Mozilla today said that it will embrace Progressive Web Apps (PWAs), starting on Android.
Like Microsoft a week earlier at Build 2017, Google hosted several sessions at its own I/O conference about Progressive Web Apps, or PWAs. Here is what they discussed.
As you may know, I've predicted that Progressive Web Apps (PWAs) will supplant UWP apps on Windows 10. So what did Microsoft say---if anything---about PWAs at Build 2017?
Good news for those who missed last week's Microsoft Edge Web Summit 2017: You can now watch the sessions.
This Spring, Microsoft will make its upteenth attempt to get developers excited about Windows 10 at Build 2017. But as users have discovered, the apps platform in Windows 10 isn't in any way enticing. And it's OK.
This week, Microsoft expanded on its plans to improve Edge web apps by both modernizing them and supporting open web standards. It doesn't address my core issue with Edge web apps, but it looks like a big step forward.
I recently spoke with Microsoft's Jeff Burtoft and Aaron Gustafson about the company's plans to bring Progressive Web Apps to Windows 10.
Microsoft will begin providing Progressive Web Apps (PWAs) via the Windows Store beginning in Windows 10 version 1803.
The transition to Progressive Web Apps (PWAs) will take time. That said, one PWA, Twitter Lite, has emerged as a clear winner. And it works very well across platforms.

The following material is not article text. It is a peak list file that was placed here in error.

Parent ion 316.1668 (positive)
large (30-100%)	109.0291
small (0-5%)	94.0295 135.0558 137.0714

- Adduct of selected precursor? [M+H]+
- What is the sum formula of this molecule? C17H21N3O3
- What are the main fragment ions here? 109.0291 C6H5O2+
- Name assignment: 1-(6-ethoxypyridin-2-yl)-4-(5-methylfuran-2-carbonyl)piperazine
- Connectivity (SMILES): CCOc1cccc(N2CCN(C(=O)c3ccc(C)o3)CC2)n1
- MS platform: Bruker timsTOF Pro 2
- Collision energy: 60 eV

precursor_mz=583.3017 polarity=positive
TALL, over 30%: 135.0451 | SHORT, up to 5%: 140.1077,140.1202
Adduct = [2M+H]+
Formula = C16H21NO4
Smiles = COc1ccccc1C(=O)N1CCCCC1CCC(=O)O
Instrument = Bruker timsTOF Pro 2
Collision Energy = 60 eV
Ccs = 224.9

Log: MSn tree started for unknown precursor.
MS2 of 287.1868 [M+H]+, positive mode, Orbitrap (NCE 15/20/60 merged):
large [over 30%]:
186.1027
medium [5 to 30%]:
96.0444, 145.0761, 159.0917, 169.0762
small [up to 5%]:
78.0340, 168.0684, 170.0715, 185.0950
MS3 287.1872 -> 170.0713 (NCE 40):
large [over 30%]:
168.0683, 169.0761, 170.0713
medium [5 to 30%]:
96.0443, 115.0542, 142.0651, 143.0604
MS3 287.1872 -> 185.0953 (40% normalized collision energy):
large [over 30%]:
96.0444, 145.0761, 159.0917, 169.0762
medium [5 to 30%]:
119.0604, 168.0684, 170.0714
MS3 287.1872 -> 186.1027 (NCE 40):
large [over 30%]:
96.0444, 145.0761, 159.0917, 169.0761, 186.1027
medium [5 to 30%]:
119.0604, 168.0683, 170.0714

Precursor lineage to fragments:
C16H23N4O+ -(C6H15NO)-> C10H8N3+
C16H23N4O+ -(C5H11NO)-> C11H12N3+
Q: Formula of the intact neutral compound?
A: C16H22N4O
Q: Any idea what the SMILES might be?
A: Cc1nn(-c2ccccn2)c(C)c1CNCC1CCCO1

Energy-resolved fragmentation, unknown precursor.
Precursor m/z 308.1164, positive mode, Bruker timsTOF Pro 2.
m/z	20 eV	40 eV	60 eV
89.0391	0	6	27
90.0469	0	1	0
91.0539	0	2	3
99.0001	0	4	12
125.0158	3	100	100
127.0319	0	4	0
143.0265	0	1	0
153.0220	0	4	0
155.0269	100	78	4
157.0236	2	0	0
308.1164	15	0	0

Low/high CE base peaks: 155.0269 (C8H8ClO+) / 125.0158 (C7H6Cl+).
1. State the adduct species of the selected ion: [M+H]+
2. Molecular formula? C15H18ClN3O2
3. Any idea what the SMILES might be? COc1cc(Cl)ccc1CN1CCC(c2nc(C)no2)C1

The Google Pixelbook is the aspirational new flagship for a hybrid mobile computing platform that represents the biggest-ever threat to Windows.
The next major release of Firefox is such an improvement that Mozilla decided to change the name.
So it is no secret that Progressive Web Apps are the future for the majority of development. Most major popular applications are looking for how they can implement their app as a PWA. It obviously saves lots of money and time because their is only one target platform with one set of tools. The really […]
Over the past several weeks, I have changed up my workflow and apps to try and find a better way to get through the daily grind.
Windows 10 S is half-baked. It's not ready for me. It's not ready for you. And it's not ready for anyone. Not yet.
Build is perhaps my favorite Microsoft event because it highlights two of my biggest tech passions: Windows and software development.